• Renata Lynn Atkinson

Herbal Strategies for Restful Sleep

Sleeping woman

We sure get a lot of questions about sleep here at Ask the Herbalists. Alice is very interested in herbal knowledge to improve sleep quality and she would also like to work with herbs to balance her body chemistry.

We can work with herbs in a few ways to promote sleep, support our natural rhythms, and address problems that affect sleep. When designing an herbal protocol for sleep support I usually include a daytime formula and a nighttime formula, and include herbs that:

  • Are relaxing to the nervous system

  • Normalize stress response

  • Directly promote sleep

  • Ease digestive upset, if needed

Herbs and Herbal Actions


Herbs that are relaxing to the nervous system are called nervines and many of these also ease digestive upset. These herbs can be taken during day and at night.

Catnip (Nepeta cataria) A gentle and powerful herb, catnip soothes tension and anxiety and is profoundly relaxing. It can be particularly helpful if falling asleep is problematic. Catnip improves digestion by stimulating secretions throughout the digestive system and while it soothes digestive upsets generally, it excels at relieving upper GI upsets like rumbling tummy and heartburn.

Chamomile (Matricaria recutita) Another gentle, yet powerful medicine, chamomile should not be underestimated. If you’re having trouble getting to sleep because of stress or anxiety, consider chamomile. Chamomile helps ease a restless mind, soothes frazzled nerves, eases anxiety and tension, and is outstanding for digestive upset caused by stress and tension. Take chamomile by itself or blended with other nervines during the day and at night blended with other nervines and hypnotics.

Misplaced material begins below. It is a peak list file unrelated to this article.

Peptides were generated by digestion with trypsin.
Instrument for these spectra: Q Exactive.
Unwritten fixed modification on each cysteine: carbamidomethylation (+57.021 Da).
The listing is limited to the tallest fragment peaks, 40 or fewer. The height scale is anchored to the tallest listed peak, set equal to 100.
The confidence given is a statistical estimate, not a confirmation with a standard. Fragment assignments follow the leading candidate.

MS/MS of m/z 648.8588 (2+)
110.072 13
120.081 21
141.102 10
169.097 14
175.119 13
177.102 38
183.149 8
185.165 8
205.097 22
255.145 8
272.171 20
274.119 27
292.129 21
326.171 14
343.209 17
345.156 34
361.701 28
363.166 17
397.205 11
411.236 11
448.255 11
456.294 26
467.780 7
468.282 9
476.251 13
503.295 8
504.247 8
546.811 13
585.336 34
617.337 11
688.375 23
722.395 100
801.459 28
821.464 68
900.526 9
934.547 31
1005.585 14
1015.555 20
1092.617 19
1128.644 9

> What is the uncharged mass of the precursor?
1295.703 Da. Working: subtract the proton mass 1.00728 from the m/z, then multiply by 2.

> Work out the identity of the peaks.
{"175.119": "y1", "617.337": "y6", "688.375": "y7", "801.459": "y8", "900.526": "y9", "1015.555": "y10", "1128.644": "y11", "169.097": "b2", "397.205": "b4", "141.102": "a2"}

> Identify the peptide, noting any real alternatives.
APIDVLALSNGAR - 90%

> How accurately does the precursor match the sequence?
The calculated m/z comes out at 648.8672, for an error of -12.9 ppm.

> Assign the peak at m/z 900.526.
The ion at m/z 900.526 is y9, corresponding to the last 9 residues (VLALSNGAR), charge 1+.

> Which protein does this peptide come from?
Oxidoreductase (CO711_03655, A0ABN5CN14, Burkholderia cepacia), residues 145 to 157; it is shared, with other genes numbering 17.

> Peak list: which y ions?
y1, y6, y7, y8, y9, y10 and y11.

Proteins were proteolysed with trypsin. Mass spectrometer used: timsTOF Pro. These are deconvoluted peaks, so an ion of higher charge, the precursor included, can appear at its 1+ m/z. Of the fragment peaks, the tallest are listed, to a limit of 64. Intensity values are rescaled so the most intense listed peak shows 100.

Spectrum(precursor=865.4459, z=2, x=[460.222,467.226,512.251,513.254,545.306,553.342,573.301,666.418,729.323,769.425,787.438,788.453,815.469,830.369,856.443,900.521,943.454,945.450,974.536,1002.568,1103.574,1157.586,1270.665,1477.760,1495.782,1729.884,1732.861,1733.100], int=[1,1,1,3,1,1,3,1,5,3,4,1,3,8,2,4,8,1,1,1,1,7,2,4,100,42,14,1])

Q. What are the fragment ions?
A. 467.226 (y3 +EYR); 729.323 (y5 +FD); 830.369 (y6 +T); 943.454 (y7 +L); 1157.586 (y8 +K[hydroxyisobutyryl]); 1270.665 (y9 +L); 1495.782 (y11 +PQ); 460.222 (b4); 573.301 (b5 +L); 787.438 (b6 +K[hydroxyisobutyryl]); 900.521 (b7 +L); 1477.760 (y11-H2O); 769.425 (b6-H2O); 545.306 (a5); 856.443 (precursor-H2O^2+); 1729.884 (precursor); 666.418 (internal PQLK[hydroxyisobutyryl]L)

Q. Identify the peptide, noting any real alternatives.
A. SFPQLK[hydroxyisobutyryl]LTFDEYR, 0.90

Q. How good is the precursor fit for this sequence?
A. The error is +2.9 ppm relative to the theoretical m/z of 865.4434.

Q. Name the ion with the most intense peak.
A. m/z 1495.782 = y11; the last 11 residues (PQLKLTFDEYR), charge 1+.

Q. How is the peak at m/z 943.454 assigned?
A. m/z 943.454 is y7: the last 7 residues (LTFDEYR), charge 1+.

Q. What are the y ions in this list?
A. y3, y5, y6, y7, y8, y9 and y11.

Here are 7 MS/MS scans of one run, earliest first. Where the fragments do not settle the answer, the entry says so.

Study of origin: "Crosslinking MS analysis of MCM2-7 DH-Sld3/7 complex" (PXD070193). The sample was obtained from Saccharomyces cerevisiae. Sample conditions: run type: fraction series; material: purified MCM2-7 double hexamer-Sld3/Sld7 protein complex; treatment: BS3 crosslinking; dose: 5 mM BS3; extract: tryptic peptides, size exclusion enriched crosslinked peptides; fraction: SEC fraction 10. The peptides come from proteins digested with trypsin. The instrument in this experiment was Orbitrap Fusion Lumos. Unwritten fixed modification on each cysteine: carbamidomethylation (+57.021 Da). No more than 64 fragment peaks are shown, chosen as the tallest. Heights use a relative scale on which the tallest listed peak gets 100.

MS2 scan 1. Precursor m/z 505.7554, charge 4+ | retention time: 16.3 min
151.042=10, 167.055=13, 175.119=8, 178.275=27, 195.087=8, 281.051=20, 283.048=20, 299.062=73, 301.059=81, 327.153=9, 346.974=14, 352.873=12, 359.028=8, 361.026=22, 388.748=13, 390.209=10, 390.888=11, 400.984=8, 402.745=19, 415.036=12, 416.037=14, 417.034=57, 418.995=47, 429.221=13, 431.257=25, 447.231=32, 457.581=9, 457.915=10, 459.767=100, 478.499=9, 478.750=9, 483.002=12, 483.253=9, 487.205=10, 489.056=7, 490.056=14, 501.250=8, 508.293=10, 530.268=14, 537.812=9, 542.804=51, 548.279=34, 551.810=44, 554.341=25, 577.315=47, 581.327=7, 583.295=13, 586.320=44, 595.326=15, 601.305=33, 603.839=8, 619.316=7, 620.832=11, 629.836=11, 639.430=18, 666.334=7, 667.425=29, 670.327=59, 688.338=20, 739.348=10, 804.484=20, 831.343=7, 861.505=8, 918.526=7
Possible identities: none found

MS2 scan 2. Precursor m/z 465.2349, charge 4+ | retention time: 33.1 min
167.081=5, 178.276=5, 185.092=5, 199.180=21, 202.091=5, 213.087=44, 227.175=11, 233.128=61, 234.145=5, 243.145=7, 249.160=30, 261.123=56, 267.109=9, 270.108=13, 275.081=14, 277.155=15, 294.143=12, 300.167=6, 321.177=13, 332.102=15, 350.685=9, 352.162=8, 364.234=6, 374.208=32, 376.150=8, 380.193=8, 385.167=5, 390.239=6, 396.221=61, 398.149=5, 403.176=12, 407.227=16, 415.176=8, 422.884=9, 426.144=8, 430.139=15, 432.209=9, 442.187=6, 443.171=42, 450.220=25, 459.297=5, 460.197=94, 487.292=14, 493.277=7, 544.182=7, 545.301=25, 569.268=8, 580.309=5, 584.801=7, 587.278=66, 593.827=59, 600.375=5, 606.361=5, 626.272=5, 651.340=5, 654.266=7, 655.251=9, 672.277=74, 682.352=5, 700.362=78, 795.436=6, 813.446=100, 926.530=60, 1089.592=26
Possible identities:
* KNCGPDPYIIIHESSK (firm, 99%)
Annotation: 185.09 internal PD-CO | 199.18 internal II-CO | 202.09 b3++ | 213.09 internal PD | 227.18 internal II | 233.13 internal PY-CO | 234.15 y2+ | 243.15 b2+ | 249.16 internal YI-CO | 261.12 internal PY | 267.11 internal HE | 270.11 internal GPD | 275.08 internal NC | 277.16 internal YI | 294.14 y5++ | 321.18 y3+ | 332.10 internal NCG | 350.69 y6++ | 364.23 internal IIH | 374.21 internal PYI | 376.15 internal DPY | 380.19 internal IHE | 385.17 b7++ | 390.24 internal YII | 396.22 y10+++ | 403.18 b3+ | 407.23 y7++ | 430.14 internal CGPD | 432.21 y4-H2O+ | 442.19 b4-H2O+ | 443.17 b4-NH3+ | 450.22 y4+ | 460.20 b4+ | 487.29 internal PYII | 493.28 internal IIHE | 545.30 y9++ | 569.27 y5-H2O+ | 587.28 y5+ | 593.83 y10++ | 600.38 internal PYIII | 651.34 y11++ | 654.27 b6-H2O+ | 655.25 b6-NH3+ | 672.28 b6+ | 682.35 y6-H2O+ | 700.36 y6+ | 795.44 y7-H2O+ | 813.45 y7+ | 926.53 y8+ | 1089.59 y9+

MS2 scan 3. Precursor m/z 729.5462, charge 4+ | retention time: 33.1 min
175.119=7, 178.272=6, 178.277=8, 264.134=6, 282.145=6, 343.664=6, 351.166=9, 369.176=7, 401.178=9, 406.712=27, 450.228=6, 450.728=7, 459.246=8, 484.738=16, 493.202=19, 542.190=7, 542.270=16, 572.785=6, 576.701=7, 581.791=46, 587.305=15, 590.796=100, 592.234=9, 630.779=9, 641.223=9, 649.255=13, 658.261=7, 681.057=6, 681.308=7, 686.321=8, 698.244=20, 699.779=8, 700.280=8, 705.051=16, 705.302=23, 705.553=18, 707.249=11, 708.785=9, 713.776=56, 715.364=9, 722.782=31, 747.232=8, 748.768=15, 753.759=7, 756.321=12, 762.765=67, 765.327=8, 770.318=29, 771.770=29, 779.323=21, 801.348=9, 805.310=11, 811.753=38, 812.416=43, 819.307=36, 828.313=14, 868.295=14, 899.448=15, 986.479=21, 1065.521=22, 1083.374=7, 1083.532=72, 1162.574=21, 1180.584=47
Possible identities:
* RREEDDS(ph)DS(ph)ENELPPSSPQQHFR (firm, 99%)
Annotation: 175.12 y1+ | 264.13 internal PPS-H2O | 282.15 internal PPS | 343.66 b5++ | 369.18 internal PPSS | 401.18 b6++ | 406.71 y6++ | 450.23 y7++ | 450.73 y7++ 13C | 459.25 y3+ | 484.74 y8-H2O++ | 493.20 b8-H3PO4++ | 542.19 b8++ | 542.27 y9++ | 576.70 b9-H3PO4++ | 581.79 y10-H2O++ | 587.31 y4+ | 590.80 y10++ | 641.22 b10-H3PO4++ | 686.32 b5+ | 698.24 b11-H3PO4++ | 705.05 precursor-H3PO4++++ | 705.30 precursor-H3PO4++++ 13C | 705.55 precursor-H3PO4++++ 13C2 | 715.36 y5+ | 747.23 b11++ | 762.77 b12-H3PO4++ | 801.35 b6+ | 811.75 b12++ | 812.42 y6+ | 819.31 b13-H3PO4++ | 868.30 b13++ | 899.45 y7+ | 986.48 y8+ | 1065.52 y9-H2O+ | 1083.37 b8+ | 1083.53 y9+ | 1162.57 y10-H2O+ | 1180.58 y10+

Skullcap (Scutellaria lateriflora) Skullcap is one of our go-to nerve tonics. It excels at easing anxiety and quieting the chattering mind, especially if it is interfering with sleep. It is specifically called for if stress has led to a “short fuse”. Skullcap can be taken during the day and can also be combined with hypnotics and other nervines at night to promote sleep when it is being prevented by anxiety and restless thoughts.

Lemon Balm (Melissa officinalis) Lemon balm brings a bright, sunny energy and is uplifting to the mood. It is perfect where there is anxiety accompanied by irritability or mild depression. Lemon balm is also soothing to an upset stomach and is specifically called for when anxiety and tension cause digestive upset.


Herbs that normalize stress response are called adaptogens. Two of my favorites to work with when restful sleep is problematic are ashwaganda and holy basil.

Ashwaganda (Withania somnifera) Ashwaganda is one of the main rasayanas of Ayurvedic tradition, a rasayana being a substance that builds vitality. The name, ashwaganda, translates as “having the strength of one hundred horses” and its species name somnifera is Latin for “to induce sleep”. In addition to its adaptogenic qualities, ashawaganda is also an excellent nervine, and is considered a specific for the “wired and tired profile” where one is exhausted but too wound up to rest.

Holy Basil (Occinum sanctum) - Holy Basil has been revered in India for thousands of years and working with it regularly is thought to bring purity of spirit, longevity and vibrant health. In contemporary clinical practice, holy basil is valued for its ability to enhance memory and mental clarity, and for its relaxing effects, which help to reduce anxiety and feelings of stress. We also work with holy basil to help move through grief in a healthy way, when a lack of motivation is holding us back, and when we’re working on changing our habits.


A subset of nervines that directly promote sleep are called hypnotics. These should only be taken when sleep or rest is desired.